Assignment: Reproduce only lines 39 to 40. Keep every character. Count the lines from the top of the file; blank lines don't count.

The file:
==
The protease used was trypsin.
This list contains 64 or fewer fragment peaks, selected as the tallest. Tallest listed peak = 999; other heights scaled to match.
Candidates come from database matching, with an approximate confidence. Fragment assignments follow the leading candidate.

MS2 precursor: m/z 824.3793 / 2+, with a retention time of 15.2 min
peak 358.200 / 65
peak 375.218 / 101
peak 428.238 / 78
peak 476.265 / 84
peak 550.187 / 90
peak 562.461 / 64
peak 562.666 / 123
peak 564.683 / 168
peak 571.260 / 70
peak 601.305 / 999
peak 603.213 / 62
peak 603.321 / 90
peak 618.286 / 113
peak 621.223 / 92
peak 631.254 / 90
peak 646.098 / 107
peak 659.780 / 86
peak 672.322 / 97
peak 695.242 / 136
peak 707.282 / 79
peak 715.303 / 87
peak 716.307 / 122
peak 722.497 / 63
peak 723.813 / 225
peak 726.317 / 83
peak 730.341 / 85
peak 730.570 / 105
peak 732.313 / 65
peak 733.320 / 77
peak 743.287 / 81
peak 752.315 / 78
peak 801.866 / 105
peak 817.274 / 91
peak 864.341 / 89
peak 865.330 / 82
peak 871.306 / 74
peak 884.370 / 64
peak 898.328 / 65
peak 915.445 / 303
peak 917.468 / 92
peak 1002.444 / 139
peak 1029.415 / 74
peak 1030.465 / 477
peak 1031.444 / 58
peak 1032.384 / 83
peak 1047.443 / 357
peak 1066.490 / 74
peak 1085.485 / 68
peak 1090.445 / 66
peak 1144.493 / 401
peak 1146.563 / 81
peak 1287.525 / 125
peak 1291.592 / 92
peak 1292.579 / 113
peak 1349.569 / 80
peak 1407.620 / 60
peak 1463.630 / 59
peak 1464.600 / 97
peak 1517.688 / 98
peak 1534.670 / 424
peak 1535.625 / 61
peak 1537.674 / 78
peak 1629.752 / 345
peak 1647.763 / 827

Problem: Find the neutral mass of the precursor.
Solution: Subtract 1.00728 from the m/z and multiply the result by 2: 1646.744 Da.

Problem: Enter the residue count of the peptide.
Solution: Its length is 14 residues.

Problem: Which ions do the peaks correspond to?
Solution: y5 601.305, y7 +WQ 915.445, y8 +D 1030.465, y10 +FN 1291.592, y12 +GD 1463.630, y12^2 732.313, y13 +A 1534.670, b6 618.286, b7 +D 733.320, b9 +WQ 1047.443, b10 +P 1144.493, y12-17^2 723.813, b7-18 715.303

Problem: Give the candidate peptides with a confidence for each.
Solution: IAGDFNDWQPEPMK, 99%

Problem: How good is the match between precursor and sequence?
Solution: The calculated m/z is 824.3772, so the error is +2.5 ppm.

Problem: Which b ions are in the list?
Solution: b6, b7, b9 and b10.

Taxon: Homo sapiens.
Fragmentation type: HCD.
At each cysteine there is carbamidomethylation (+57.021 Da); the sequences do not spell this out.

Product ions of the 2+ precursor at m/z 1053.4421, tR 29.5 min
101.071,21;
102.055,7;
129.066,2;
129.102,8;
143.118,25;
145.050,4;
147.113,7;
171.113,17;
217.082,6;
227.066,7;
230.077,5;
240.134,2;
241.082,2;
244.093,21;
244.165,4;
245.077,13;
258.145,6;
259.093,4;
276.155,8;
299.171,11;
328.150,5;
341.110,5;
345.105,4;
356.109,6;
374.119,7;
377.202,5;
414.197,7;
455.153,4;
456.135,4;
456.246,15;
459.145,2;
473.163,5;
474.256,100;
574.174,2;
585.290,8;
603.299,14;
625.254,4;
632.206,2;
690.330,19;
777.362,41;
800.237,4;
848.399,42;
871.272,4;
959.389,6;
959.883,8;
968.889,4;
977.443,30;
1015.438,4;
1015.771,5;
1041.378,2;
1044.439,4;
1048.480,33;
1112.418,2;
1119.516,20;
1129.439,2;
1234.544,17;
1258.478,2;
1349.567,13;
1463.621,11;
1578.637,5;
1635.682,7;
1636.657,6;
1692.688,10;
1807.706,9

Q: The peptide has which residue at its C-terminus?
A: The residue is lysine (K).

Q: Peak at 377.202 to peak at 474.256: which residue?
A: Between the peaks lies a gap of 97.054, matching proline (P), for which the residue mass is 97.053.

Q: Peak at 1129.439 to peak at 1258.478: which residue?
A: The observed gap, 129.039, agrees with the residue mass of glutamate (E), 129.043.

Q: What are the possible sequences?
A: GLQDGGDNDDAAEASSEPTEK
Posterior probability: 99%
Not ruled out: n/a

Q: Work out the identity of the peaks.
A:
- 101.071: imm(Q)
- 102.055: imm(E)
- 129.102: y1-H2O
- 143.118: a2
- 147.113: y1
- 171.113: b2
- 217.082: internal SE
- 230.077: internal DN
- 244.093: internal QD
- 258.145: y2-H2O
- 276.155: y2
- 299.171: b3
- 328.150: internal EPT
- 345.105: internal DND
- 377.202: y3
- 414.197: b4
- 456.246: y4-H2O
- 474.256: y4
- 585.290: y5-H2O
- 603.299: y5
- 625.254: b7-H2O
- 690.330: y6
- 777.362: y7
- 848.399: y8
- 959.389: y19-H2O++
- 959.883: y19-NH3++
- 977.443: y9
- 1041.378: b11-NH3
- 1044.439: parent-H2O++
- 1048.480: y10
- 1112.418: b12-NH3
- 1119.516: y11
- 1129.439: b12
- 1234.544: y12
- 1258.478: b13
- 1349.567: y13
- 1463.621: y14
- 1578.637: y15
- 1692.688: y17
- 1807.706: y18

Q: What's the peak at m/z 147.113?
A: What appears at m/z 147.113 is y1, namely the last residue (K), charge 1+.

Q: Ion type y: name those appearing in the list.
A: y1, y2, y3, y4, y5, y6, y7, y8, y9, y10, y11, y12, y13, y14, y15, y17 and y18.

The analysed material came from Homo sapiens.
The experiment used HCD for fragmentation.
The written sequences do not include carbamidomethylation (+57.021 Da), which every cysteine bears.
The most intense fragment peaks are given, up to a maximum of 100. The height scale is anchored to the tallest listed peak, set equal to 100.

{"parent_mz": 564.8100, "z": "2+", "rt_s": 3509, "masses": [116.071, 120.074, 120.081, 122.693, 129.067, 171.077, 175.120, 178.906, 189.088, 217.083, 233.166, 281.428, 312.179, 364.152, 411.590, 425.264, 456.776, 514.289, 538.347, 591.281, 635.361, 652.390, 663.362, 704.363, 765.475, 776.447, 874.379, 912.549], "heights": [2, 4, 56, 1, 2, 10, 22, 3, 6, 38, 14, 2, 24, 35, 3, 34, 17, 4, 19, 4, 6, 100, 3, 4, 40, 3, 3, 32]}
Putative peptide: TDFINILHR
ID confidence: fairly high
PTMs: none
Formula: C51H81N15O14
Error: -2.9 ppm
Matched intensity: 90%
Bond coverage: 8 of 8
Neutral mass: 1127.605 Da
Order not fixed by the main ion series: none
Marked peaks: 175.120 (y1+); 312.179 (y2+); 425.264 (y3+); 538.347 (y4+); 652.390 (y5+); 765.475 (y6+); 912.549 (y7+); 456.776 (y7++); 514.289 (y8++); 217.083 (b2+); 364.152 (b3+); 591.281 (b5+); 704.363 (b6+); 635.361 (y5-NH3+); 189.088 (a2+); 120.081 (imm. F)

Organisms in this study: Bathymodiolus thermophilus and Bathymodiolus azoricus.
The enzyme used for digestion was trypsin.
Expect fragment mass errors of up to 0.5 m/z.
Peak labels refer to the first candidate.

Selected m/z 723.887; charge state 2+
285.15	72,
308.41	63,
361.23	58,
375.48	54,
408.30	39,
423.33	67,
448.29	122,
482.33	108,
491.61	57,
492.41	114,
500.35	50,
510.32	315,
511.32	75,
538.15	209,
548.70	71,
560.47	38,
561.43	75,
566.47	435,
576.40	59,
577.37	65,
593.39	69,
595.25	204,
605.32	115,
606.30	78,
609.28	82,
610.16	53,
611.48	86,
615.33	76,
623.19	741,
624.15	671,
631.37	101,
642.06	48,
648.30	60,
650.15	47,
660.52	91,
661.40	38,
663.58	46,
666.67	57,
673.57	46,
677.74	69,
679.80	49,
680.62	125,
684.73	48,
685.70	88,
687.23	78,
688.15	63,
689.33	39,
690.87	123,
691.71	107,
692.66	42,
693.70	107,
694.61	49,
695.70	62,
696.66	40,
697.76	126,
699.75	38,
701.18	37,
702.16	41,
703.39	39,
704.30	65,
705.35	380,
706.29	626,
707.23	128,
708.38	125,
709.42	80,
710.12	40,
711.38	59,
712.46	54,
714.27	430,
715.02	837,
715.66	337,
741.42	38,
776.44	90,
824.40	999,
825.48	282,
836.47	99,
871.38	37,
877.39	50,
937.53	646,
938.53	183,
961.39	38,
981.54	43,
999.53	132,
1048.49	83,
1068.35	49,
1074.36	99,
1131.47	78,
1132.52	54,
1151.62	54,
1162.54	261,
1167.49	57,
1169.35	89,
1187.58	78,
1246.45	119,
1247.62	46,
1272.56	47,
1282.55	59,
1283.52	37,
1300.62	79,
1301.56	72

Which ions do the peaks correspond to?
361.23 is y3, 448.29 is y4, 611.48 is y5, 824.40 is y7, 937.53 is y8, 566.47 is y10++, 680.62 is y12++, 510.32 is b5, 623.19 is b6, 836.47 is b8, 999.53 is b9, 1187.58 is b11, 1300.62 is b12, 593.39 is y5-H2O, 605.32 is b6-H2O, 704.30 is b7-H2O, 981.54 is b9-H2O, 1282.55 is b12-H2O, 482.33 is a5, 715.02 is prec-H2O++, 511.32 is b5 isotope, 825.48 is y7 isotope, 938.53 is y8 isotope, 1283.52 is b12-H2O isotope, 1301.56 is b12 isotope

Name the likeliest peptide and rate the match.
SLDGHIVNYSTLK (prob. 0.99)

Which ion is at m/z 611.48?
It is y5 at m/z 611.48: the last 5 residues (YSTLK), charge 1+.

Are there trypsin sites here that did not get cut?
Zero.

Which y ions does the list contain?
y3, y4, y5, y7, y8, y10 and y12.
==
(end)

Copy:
peak 865.330 / 82
peak 871.306 / 74